Iron Supplements

November 20, 2008 by  


iron

Iron supplements are used in medicine to treat iron-deficiency anemia.

First, it must be clear that iron deficiency and not another factor (e.g. chronic, low-grade, undetected blood loss such as fecal occult blood) causes the anemia. Preventive measures must be discussed with the patient.

Another indication for giving extra iron is the second and third trimester of pregnancy, generally in association with folic acid. Indeed, in some condition like growth, menstruation and pregnancy, the body’s need for iron is increased. Supplements may be needed to reach RDA life goals.

Iron can be supplemented using various pharmacological forms, such as iron(II) sulphate or sulfate (this is the most common and cheapest salt, e.g. Feratab, Fer-Iron, Slow-FE,…) and in complex with gluconate, dextran, carbonyl iron, and other salts. Sometimes ascorbic acid is added for better absorption.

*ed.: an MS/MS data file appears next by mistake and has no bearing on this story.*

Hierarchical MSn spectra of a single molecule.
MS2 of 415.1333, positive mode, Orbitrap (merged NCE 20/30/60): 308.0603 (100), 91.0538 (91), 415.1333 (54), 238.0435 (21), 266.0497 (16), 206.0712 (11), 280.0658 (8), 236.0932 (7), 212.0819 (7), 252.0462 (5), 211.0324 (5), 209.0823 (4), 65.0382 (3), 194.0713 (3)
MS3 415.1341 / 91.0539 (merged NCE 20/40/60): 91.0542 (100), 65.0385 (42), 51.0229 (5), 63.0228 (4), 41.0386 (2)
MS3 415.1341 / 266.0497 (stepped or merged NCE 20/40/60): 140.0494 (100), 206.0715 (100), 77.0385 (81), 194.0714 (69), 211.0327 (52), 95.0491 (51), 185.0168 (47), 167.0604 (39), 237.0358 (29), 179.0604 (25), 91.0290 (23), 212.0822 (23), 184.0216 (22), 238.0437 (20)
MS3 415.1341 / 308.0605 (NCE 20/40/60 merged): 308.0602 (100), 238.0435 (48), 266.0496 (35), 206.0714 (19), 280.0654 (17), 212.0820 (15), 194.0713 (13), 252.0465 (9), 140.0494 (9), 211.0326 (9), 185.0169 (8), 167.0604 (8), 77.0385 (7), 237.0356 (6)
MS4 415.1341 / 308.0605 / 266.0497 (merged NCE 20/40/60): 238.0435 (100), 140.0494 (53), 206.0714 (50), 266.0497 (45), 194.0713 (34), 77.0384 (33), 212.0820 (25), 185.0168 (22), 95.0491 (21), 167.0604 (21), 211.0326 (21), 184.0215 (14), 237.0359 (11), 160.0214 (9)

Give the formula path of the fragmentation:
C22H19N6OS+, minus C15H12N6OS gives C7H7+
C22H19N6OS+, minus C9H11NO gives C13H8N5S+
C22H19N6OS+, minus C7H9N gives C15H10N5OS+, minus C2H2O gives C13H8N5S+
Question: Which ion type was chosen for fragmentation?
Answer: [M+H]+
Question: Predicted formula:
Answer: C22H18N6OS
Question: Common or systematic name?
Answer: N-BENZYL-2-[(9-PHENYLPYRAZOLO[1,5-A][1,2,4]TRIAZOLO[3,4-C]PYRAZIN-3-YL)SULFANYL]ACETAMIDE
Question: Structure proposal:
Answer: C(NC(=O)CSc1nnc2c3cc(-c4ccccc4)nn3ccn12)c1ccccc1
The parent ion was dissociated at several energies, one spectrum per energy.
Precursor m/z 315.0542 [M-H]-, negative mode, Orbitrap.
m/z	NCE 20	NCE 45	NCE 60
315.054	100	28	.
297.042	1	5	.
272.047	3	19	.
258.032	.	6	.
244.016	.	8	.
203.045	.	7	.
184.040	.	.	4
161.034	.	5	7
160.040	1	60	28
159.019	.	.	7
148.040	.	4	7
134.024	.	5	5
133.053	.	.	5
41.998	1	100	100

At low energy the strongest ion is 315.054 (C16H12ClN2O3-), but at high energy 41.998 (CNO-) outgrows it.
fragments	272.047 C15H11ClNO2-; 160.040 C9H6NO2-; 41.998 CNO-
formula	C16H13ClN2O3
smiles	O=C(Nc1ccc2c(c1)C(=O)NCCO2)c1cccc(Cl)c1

Generally, iron supplementation therapy is an oral therapy, and parenteral iron therapy (intravenously or intramuscular) is only given when resorption is seriously compromised (by illnesses, or when the patient cannot swallow) and benefit from oral therapy cannot be expected. It is more expensive and less healthy.

Since iron stores in the body are generally depleted, and there is a limit to what the body can process (about 100mg per day) without iron poisoning, this is a chronic therapy which may take 3-6 months. In some conditions (e.g. after gastrectomy), in which there is production ofintrinsic factor by the parietal cells of the stomach is complicated), even permanent iron substitution is necessary.

Patients at risk of acute complications may be candidates for transfusion. Patients with anemia of chronic disease may benefit fromerythropoietin.

Side effects of therapy with iron are most often diarrhea or constipation and epigastric abdominal discomfort. Taken after a meal, side effects decrease but there is an increased risk of interaction with other substances. Side effects are dose-dependent, and the dose may be adjusted.

The patient may notice that his/her stools become black. This is completely harmless, but patients must be warned about this to avoid unnecessary concern. When iron supplements are given in a liquid form, teeth may reversibly discolor (this can be avoided through the use of a straw). Intramuscular injection can be painful, and brown discoloration may be noticed.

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